1. Without knowing exactly what social ownership entails and who specifically gets to own things (the government, the neighborhood, or the workers at Google), how can we discern precisely what it is we are talking about? Are we referring to trees or sloths or neither?
  2. Without drawing a line in the sand to designate exactly which items qualify as “means of production” and which items do not, how can we know the kind of society we are dealing with? Is this a world where I get to own my own toothbrush or one where the government will own it for me along with my hypothetical children? And how can I be sure?
  3. How can a single concept called socialism be one idea while also being a range of ideas that are held together by a common thread that has not been made clear? How can it be both one thing and everything?
  4. If socialism is many different things, why are we calling all of the things socialism and not naming them uniquely? Is there anything more specific than the vague notion of the “social ownership of the means of production” that holds all of the elements together?

These questions leave me wondering how the people of Facebook can speak about socialism with such apparent confidence. One reason, it turns out, may be because beneath the wide and vague umbrella of socialism exist a number of various and opposing branches called the Types of Socialism or the socialisms. I guess these could be considered “denominations” or diverse manifestations branching off of the concept of socialism at different eras in history. Each of the types redefines the notion of socialism in its own specific way, and each attempts to provide answers to the questions I have listed above, although their answers do not always mesh. One of the most disagreed-upon issues among socialists, for example, is the particular method by which a socialist system should be implemented. Should it be by vote? By seizure of the government? By worker action? By mass execution of the infidels? Each type of socialism answers this question differently.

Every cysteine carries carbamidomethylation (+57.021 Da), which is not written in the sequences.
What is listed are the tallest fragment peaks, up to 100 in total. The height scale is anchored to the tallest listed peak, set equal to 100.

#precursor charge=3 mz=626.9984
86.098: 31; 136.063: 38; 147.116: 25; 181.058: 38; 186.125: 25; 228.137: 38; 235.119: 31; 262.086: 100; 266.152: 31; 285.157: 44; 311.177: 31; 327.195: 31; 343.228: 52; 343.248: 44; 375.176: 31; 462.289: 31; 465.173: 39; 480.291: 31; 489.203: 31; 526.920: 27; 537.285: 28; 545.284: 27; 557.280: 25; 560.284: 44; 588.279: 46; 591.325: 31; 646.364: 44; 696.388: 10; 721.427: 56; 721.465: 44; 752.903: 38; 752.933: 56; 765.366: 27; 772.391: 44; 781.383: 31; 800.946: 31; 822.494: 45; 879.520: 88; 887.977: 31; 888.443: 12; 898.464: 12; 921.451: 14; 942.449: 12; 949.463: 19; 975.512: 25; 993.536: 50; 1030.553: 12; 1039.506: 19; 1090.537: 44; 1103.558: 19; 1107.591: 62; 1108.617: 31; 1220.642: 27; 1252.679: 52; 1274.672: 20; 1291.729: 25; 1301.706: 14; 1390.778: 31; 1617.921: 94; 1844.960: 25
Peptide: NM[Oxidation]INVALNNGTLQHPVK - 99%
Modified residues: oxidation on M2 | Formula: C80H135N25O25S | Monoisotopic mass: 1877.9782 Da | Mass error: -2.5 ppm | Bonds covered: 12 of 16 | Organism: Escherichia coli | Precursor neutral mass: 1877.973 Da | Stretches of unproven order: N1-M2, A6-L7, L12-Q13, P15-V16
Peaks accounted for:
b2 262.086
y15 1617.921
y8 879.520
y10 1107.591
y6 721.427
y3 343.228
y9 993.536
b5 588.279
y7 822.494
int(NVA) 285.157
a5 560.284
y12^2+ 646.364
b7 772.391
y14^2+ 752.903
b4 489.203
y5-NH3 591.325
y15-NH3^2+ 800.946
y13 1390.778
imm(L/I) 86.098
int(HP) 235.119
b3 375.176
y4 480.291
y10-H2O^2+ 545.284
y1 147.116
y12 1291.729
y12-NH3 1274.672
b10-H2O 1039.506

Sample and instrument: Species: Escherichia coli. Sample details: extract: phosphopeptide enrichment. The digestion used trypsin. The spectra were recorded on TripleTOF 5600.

What makes things complicated, however, is that because the groups’ answers to the questions differ, the word socialism has meant different things at different moments in history depending on which group was and is doing the talking. The Wikipedia page on the Types of Socialism acknowledges this confusion, saying, “Some definitions of socialism are very vague, while others are so specific that they only include a small minority of the things that have been described as ‘socialism’ in the past. There have been numerous political movements which called themselves socialist under some definition of the term. Some of these interpretations are mutually exclusive, and all of them have generated debates over the true meaning of socialism.” Well, great. That clears things up, then! I am now feeling confident in my understanding of socialism. Wait…no.